So, I'm looking at case trimmers. I've Googled them all - Lee, Lyman, RCBS, Forster, Wilson, etc. I'll be loading low-volume and I don't particularly want a powered trimmer. I want something that'll last my lifetime, but I don't want to break the bank just to get what others consider to be the best. My concern is when comparing the lathe styles. From experience, are the Lyman, RCBS and Forster as wobbly as some people are saying in their reviews? The Wilson looks to be pretty solid because of the case holder, but it's not cheap once you add the trimmer, the holder(s) and base. They've been around for ages, so I imagine they're good enough for a lot of people out there.

Here is another source: http://www.ch4d.com/products/equipment/case-trimmers/301000 I think they're a bit cheaper than elsewhere.
The same system as the Wilson, and I understand the shell holders are interchangeable; everything I've read or heard has been very positive. This is a mom and pop operation, so if you call in the evening (as they're on the floor all day) you get to talk to the mom or the pop.

I'm waffling between the CH4D/Wilson type and the Redding.
They both have an advantage over the rest of the lathe types. On a lathe type with a spinning cutter, any play in the cutter's shaft will cut the mouth not square. With the Redding, the cutter is stationary and the case moves, so the mouth has to cut square.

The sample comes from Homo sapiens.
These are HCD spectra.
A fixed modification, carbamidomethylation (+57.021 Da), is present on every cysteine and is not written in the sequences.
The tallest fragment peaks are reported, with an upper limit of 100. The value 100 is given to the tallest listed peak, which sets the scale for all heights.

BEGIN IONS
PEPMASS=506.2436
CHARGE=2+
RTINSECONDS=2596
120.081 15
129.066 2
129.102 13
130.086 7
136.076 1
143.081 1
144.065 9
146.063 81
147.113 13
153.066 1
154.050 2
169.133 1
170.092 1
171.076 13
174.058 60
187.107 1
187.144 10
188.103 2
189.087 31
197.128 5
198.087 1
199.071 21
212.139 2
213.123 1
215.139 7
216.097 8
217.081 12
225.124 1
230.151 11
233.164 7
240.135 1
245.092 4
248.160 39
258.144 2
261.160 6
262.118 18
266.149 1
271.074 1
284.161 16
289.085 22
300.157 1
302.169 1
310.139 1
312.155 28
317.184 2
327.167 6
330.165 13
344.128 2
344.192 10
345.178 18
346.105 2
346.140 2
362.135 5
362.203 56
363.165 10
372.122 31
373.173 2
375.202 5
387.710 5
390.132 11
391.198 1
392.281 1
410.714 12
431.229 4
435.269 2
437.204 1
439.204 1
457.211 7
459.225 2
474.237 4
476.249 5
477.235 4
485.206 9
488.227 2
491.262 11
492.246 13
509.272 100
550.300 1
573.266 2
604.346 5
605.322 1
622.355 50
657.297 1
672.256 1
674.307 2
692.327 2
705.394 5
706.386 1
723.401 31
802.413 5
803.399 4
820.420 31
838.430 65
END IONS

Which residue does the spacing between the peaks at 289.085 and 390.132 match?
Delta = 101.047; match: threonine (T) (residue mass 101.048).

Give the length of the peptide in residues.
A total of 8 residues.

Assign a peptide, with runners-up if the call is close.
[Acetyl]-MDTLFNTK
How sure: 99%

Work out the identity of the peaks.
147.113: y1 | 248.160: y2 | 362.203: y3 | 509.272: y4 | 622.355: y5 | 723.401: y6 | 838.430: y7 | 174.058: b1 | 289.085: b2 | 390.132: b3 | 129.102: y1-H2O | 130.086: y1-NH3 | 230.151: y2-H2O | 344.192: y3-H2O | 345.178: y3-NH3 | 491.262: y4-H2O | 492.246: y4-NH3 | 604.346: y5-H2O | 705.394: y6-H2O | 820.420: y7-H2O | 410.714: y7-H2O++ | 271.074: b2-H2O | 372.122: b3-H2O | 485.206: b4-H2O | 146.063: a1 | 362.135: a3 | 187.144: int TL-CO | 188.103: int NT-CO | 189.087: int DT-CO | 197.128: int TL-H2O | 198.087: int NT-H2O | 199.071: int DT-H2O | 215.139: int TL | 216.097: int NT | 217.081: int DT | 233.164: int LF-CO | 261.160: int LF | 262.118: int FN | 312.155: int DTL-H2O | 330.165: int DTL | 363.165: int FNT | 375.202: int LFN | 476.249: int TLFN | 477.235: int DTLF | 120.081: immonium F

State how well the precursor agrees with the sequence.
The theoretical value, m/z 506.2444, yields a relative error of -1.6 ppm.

Of course, the lowly Lee trimmer pins cut dead square and are dead nuts accurate, too ;)

blacksmithden
03-12-2015, 07:02 AM
I've got a couple different types. I always go back to the Lee ones. Put the shell holder assembly in a cordless drill and have at it. I keep meaning to make up a jig so I can do it in my mill, but haven't gotten around to it yet. Another thing on a long list of projects......

awndray
03-12-2015, 07:28 AM
I'm not particularly interested in a power trimmer. The main reason is, I don't like clutter and I don't feel like having to deal with a drill. Secondly, I don't like relying on electricity for everything. The Wilson is starting to look good to me, but I don't know if I feel like spending those dollars on the different holders. A universal one would be nice if I happen to want or need to reload a caliber that I don't usually keep on hand.

Rory McCanuck
03-12-2015, 10:18 AM
No one says that you have to be limited to one trimmer, either.
I use Lee gauge pins and shellholders for most things, and I have a Pacific lathe type for any oddballs.
The Pacific isn't "universal", it uses regular shellholders. I think Hornady still makes a version of it.

If you aren't a fan of using a drill, consider a Lee Zip Trim. Just a little pull starter that spins the case.
Mine mounts with two screws and lives in a drawer when it isn't needed.
4-6 pulls and a case is processed.
Usually 2 to trim, one each to deburr inside and out, and a pull or two with a green scrubby pad to clean the case for those that haven't been cleaned already.
I wouldn't want to sit down and process 1000 .223 brass that way, but for up to 50 at a time it works very nicely.


ETA: Don't forget, the shellholders for Wilson/CH4D trimmer work for a bunch of different calibres. Four or 5 holders would likely do 90% of your reloading needs.